Food Spotlight: Abalone

Plate with single piece of SUGARFISH abalone nigiri

At Nozawa Bar and the Sushi Nozawa Group, we painstakingly plan how we serve every dish in order to highlight the flavors and textures of each main ingredient. But we also take very seriously the question of what we choose to serve with respect to sustainability, opting to either stop serving certain species or sourcing the same species from a more sustainable source — but only if the fish meets our quality standards.

Abalone is a good example. Considered a rare delicacy, especially in Japan and China, abalone can be found around the world in the cold coastal waters of almost every continent. They are prized not just for their delicately flavored meat, but also for their colorful, pearlescent shells. Years ago, in Studio City, Chef Nozawa regularly served wild abalone from the cold, coastal waters of California. While he served a variety of species – black, white, pink, red, and green – green abalone was his first choice because of its sweet flavor and smooth texture.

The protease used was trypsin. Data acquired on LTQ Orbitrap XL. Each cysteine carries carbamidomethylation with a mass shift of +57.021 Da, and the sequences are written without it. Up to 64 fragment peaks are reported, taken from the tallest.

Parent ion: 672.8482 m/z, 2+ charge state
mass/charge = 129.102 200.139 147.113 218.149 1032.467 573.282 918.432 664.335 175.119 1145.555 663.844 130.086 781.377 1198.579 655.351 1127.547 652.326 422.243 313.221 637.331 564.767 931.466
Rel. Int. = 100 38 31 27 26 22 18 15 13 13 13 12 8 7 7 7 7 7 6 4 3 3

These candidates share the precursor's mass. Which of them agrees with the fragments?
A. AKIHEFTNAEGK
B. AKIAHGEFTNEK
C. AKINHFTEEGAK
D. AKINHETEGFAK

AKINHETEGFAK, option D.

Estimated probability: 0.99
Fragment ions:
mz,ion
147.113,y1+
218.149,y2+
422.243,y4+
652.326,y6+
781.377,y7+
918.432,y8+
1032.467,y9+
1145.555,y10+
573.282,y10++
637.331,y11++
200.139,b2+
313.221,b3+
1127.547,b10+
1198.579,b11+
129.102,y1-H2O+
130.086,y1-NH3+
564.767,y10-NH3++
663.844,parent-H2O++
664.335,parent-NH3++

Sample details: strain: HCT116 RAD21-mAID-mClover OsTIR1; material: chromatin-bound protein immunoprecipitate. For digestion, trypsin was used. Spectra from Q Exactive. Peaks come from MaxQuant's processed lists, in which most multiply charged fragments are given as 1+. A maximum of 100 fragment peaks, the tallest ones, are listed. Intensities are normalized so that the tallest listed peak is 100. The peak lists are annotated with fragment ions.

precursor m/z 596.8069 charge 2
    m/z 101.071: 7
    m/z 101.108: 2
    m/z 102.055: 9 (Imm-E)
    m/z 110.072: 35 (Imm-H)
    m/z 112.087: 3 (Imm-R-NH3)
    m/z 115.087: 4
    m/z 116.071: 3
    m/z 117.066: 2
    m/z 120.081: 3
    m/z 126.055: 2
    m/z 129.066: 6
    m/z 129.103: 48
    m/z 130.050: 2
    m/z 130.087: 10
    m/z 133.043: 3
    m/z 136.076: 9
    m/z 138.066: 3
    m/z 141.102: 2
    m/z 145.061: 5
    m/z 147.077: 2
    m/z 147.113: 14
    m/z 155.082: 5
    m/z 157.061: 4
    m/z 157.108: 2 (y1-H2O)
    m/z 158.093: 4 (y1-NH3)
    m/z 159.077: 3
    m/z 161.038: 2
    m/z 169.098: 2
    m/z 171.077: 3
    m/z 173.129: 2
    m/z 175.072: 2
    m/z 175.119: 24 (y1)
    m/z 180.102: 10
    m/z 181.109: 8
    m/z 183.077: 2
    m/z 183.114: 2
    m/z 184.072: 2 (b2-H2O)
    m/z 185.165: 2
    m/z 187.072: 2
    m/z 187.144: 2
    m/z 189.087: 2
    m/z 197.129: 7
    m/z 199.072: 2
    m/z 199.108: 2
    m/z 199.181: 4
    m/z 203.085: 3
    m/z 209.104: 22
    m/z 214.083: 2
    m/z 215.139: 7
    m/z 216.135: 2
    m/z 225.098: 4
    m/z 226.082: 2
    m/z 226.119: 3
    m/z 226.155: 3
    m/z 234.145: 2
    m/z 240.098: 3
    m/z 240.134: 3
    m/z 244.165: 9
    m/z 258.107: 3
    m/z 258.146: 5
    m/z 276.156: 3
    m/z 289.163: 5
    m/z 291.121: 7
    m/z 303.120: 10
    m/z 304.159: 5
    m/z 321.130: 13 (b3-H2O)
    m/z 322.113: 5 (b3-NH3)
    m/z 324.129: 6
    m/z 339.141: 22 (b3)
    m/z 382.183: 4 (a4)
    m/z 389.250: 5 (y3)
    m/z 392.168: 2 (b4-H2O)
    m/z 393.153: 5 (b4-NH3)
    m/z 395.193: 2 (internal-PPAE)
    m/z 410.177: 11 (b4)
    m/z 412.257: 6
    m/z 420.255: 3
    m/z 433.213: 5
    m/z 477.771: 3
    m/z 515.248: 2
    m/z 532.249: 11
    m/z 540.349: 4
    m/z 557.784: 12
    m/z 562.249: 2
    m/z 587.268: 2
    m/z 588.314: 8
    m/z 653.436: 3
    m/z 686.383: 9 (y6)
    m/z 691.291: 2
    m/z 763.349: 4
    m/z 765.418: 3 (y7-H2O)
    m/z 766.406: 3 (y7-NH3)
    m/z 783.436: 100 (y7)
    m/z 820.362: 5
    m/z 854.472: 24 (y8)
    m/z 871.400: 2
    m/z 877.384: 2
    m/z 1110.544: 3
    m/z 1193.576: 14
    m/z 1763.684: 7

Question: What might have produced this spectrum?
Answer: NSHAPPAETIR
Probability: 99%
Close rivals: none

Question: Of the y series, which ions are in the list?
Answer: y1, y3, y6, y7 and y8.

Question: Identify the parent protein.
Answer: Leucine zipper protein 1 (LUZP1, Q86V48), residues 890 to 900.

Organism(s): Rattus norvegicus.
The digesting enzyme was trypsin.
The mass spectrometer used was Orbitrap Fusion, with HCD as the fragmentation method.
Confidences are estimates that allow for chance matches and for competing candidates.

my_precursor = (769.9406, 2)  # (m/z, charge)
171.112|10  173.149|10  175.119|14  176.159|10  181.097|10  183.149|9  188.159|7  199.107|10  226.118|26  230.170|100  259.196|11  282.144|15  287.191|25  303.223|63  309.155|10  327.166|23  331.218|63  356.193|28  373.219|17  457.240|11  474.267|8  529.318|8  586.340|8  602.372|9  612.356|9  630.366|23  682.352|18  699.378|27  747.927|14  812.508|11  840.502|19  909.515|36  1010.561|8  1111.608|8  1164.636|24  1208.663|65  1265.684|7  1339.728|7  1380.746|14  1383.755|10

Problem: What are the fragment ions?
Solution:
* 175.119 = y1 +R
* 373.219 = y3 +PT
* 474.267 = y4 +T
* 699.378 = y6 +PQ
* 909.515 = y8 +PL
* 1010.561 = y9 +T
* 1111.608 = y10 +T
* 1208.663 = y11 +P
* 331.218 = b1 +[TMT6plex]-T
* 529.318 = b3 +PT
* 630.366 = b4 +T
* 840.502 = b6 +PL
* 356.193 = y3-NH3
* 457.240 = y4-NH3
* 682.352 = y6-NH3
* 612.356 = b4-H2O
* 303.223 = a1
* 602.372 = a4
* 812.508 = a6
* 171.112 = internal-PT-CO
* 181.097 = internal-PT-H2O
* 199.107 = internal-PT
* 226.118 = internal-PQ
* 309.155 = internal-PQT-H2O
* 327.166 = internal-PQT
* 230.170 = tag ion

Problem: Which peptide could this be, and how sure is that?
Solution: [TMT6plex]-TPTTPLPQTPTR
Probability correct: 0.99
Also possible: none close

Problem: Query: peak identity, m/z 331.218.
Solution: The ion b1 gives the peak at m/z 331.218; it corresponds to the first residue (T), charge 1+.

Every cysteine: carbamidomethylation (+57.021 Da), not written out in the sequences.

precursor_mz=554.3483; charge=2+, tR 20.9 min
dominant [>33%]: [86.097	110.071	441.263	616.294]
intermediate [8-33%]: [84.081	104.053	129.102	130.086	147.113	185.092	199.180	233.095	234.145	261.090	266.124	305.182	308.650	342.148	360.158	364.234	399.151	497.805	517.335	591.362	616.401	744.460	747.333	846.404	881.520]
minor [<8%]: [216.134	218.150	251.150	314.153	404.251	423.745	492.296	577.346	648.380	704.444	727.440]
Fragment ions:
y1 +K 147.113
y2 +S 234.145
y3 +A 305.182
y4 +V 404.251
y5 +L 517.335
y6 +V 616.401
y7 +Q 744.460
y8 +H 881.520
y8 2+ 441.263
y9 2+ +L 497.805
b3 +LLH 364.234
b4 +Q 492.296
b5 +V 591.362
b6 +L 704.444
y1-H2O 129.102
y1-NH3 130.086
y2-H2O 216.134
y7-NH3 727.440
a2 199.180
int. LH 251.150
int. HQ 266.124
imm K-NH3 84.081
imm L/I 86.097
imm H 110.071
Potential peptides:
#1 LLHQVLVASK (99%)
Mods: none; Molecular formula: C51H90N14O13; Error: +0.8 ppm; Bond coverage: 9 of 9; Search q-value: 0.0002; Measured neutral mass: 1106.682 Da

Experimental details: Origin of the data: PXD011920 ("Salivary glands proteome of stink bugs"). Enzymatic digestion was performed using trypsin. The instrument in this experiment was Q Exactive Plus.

However, in 1997, the state of California banned commercial abalone fishing because the abalone population had become depleted. In years following, recreational fishing of abalone was also banned due to continued declining numbers due, in large part, to warming waters. Today, all fishing for abalone has been banned through 2021, in an effort to allow the species to regenerate.

At Nozawa Bar, we only serve farmed red abalone. Grown on a farm committed to stewardship and sustainable farming practices in Santa Barbara, California, the abalone we serve are 2-1/2 to 3 years old and weigh about 1/4 pound each. The abalone is fed on sustainably harvested seaweed from the cold, clean waters of the Santa Barbara channel. To serve it, we slice it thinly against the grain and season it lightly with a touch of soy to accentuate its subtle flavor.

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